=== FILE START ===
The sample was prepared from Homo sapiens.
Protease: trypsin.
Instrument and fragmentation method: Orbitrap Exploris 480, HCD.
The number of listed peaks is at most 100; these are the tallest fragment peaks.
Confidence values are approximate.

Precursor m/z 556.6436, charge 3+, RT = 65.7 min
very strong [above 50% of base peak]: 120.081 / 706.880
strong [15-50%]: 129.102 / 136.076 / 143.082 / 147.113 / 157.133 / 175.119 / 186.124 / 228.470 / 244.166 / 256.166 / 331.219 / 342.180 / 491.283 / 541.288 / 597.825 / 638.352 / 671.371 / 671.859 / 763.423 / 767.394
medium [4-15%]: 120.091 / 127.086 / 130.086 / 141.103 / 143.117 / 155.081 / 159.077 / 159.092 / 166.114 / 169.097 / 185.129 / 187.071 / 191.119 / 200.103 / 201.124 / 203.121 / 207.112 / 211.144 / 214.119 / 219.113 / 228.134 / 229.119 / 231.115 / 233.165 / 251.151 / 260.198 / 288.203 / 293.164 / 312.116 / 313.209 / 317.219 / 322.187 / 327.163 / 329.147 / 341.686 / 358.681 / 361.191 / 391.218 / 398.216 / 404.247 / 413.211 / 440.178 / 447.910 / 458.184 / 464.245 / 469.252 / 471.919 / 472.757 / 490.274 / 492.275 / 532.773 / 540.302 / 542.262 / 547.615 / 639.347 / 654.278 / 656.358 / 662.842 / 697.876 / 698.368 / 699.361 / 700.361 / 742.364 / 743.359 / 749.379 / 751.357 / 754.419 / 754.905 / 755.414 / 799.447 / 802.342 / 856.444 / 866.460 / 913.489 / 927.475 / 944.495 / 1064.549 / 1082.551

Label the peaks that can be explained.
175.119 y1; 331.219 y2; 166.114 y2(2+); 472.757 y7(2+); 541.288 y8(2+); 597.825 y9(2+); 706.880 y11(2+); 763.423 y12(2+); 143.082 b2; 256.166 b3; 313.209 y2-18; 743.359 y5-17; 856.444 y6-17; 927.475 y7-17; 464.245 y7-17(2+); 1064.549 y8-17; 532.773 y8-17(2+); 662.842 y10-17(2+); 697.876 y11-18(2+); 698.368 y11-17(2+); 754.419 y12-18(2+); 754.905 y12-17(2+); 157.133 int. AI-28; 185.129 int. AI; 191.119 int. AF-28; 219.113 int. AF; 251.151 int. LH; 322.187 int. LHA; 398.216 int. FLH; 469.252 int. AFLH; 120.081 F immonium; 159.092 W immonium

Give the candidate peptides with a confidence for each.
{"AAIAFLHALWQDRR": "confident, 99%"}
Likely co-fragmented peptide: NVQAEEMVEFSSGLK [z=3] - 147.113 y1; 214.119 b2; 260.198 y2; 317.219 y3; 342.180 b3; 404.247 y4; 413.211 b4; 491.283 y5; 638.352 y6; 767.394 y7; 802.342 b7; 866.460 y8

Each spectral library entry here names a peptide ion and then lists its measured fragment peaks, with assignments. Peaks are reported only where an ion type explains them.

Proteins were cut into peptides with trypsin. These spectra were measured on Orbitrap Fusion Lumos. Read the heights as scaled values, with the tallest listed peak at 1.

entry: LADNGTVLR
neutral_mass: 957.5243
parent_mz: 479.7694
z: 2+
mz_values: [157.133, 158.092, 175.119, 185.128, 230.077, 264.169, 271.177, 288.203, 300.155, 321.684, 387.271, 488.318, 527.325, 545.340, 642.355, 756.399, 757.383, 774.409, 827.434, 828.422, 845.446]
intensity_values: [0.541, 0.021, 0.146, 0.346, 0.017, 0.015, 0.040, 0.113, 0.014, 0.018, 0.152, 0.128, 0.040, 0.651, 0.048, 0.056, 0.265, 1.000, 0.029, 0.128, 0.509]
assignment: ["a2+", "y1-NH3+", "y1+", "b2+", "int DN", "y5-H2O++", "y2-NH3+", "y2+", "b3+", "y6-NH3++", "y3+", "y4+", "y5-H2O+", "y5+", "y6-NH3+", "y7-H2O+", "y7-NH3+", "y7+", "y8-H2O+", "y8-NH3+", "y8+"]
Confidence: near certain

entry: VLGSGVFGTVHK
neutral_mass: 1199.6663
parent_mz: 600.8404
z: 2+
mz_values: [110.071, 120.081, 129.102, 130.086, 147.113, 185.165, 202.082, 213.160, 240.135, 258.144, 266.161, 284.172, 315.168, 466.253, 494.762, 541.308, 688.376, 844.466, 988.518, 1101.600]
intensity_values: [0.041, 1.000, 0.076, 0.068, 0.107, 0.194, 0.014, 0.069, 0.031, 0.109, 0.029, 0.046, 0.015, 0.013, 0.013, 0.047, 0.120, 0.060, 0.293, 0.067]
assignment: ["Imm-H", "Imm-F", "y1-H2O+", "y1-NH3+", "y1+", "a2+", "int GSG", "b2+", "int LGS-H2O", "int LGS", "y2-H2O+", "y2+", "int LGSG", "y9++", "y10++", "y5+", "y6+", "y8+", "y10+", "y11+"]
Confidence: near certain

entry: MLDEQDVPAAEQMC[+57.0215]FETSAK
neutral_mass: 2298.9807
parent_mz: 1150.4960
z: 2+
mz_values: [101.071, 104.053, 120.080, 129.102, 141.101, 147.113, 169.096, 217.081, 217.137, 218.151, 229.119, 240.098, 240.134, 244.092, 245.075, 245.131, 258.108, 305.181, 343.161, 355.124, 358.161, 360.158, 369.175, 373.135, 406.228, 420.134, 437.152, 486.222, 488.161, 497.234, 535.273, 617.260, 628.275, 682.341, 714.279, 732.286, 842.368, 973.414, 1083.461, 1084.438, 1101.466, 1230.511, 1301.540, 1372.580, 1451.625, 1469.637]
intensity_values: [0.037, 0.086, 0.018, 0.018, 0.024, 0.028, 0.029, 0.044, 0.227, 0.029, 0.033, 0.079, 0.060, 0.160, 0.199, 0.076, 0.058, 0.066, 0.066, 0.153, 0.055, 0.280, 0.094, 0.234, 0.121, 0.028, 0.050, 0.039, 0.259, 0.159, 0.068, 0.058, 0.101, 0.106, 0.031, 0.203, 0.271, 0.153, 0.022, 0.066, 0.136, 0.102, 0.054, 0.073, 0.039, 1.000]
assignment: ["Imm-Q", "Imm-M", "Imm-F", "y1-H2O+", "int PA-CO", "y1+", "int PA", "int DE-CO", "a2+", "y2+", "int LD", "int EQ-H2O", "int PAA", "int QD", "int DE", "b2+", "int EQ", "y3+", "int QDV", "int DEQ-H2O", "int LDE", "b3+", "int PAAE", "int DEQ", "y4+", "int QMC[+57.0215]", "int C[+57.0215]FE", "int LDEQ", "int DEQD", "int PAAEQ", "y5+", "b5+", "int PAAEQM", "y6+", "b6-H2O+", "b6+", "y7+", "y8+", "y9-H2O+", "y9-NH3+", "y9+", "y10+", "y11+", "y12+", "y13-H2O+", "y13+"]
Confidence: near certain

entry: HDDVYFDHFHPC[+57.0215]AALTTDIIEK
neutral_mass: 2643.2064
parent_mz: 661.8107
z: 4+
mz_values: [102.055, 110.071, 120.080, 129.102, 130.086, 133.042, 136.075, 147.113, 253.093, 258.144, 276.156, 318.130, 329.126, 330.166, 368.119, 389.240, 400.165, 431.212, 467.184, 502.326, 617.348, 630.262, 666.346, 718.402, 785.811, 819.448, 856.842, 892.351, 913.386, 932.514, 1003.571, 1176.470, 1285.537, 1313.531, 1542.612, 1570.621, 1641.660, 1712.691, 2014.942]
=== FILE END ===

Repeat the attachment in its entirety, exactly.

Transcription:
The sample was prepared from Homo sapiens.
Protease: trypsin.
Instrument and fragmentation method: Orbitrap Exploris 480, HCD.
The number of listed peaks is at most 100; these are the tallest fragment peaks.
Confidence values are approximate.

Precursor m/z 556.6436, charge 3+, RT = 65.7 min
very strong [above 50% of base peak]: 120.081 / 706.880
strong [15-50%]: 129.102 / 136.076 / 143.082 / 147.113 / 157.133 / 175.119 / 186.124 / 228.470 / 244.166 / 256.166 / 331.219 / 342.180 / 491.283 / 541.288 / 597.825 / 638.352 / 671.371 / 671.859 / 763.423 / 767.394
medium [4-15%]: 120.091 / 127.086 / 130.086 / 141.103 / 143.117 / 155.081 / 159.077 / 159.092 / 166.114 / 169.097 / 185.129 / 187.071 / 191.119 / 200.103 / 201.124 / 203.121 / 207.112 / 211.144 / 214.119 / 219.113 / 228.134 / 229.119 / 231.115 / 233.165 / 251.151 / 260.198 / 288.203 / 293.164 / 312.116 / 313.209 / 317.219 / 322.187 / 327.163 / 329.147 / 341.686 / 358.681 / 361.191 / 391.218 / 398.216 / 404.247 / 413.211 / 440.178 / 447.910 / 458.184 / 464.245 / 469.252 / 471.919 / 472.757 / 490.274 / 492.275 / 532.773 / 540.302 / 542.262 / 547.615 / 639.347 / 654.278 / 656.358 / 662.842 / 697.876 / 698.368 / 699.361 / 700.361 / 742.364 / 743.359 / 749.379 / 751.357 / 754.419 / 754.905 / 755.414 / 799.447 / 802.342 / 856.444 / 866.460 / 913.489 / 927.475 / 944.495 / 1064.549 / 1082.551

Label the peaks that can be explained.
175.119 y1; 331.219 y2; 166.114 y2(2+); 472.757 y7(2+); 541.288 y8(2+); 597.825 y9(2+); 706.880 y11(2+); 763.423 y12(2+); 143.082 b2; 256.166 b3; 313.209 y2-18; 743.359 y5-17; 856.444 y6-17; 927.475 y7-17; 464.245 y7-17(2+); 1064.549 y8-17; 532.773 y8-17(2+); 662.842 y10-17(2+); 697.876 y11-18(2+); 698.368 y11-17(2+); 754.419 y12-18(2+); 754.905 y12-17(2+); 157.133 int. AI-28; 185.129 int. AI; 191.119 int. AF-28; 219.113 int. AF; 251.151 int. LH; 322.187 int. LHA; 398.216 int. FLH; 469.252 int. AFLH; 120.081 F immonium; 159.092 W immonium

Give the candidate peptides with a confidence for each.
{"AAIAFLHALWQDRR": "confident, 99%"}
Likely co-fragmented peptide: NVQAEEMVEFSSGLK [z=3] - 147.113 y1; 214.119 b2; 260.198 y2; 317.219 y3; 342.180 b3; 404.247 y4; 413.211 b4; 491.283 y5; 638.352 y6; 767.394 y7; 802.342 b7; 866.460 y8

Each spectral library entry here names a peptide ion and then lists its measured fragment peaks, with assignments. Peaks are reported only where an ion type explains them.

Proteins were cut into peptides with trypsin. These spectra were measured on Orbitrap Fusion Lumos. Read the heights as scaled values, with the tallest listed peak at 1.

entry: LADNGTVLR
neutral_mass: 957.5243
parent_mz: 479.7694
z: 2+
mz_values: [157.133, 158.092, 175.119, 185.128, 230.077, 264.169, 271.177, 288.203, 300.155, 321.684, 387.271, 488.318, 527.325, 545.340, 642.355, 756.399, 757.383, 774.409, 827.434, 828.422, 845.446]
intensity_values: [0.541, 0.021, 0.146, 0.346, 0.017, 0.015, 0.040, 0.113, 0.014, 0.018, 0.152, 0.128, 0.040, 0.651, 0.048, 0.056, 0.265, 1.000, 0.029, 0.128, 0.509]
assignment: ["a2+", "y1-NH3+", "y1+", "b2+", "int DN", "y5-H2O++", "y2-NH3+", "y2+", "b3+", "y6-NH3++", "y3+", "y4+", "y5-H2O+", "y5+", "y6-NH3+", "y7-H2O+", "y7-NH3+", "y7+", "y8-H2O+", "y8-NH3+", "y8+"]
Confidence: near certain

entry: VLGSGVFGTVHK
neutral_mass: 1199.6663
parent_mz: 600.8404
z: 2+
mz_values: [110.071, 120.081, 129.102, 130.086, 147.113, 185.165, 202.082, 213.160, 240.135, 258.144, 266.161, 284.172, 315.168, 466.253, 494.762, 541.308, 688.376, 844.466, 988.518, 1101.600]
intensity_values: [0.041, 1.000, 0.076, 0.068, 0.107, 0.194, 0.014, 0.069, 0.031, 0.109, 0.029, 0.046, 0.015, 0.013, 0.013, 0.047, 0.120, 0.060, 0.293, 0.067]
assignment: ["Imm-H", "Imm-F", "y1-H2O+", "y1-NH3+", "y1+", "a2+", "int GSG", "b2+", "int LGS-H2O", "int LGS", "y2-H2O+", "y2+", "int LGSG", "y9++", "y10++", "y5+", "y6+", "y8+", "y10+", "y11+"]
Confidence: near certain

entry: MLDEQDVPAAEQMC[+57.0215]FETSAK
neutral_mass: 2298.9807
parent_mz: 1150.4960
z: 2+
mz_values: [101.071, 104.053, 120.080, 129.102, 141.101, 147.113, 169.096, 217.081, 217.137, 218.151, 229.119, 240.098, 240.134, 244.092, 245.075, 245.131, 258.108, 305.181, 343.161, 355.124, 358.161, 360.158, 369.175, 373.135, 406.228, 420.134, 437.152, 486.222, 488.161, 497.234, 535.273, 617.260, 628.275, 682.341, 714.279, 732.286, 842.368, 973.414, 1083.461, 1084.438, 1101.466, 1230.511, 1301.540, 1372.580, 1451.625, 1469.637]
intensity_values: [0.037, 0.086, 0.018, 0.018, 0.024, 0.028, 0.029, 0.044, 0.227, 0.029, 0.033, 0.079, 0.060, 0.160, 0.199, 0.076, 0.058, 0.066, 0.066, 0.153, 0.055, 0.280, 0.094, 0.234, 0.121, 0.028, 0.050, 0.039, 0.259, 0.159, 0.068, 0.058, 0.101, 0.106, 0.031, 0.203, 0.271, 0.153, 0.022, 0.066, 0.136, 0.102, 0.054, 0.073, 0.039, 1.000]
assignment: ["Imm-Q", "Imm-M", "Imm-F", "y1-H2O+", "int PA-CO", "y1+", "int PA", "int DE-CO", "a2+", "y2+", "int LD", "int EQ-H2O", "int PAA", "int QD", "int DE", "b2+", "int EQ", "y3+", "int QDV", "int DEQ-H2O", "int LDE", "b3+", "int PAAE", "int DEQ", "y4+", "int QMC[+57.0215]", "int C[+57.0215]FE", "int LDEQ", "int DEQD", "int PAAEQ", "y5+", "b5+", "int PAAEQM", "y6+", "b6-H2O+", "b6+", "y7+", "y8+", "y9-H2O+", "y9-NH3+", "y9+", "y10+", "y11+", "y12+", "y13-H2O+", "y13+"]
Confidence: near certain

entry: HDDVYFDHFHPC[+57.0215]AALTTDIIEK
neutral_mass: 2643.2064
parent_mz: 661.8107
z: 4+
mz_values: [102.055, 110.071, 120.080, 129.102, 130.086, 133.042, 136.075, 147.113, 253.093, 258.144, 276.156, 318.130, 329.126, 330.166, 368.119, 389.240, 400.165, 431.212, 467.184, 502.326, 617.348, 630.262, 666.346, 718.402, 785.811, 819.448, 856.842, 892.351, 913.386, 932.514, 1003.571, 1176.470, 1285.537, 1313.531, 1542.612, 1570.621, 1641.660, 1712.691, 2014.942]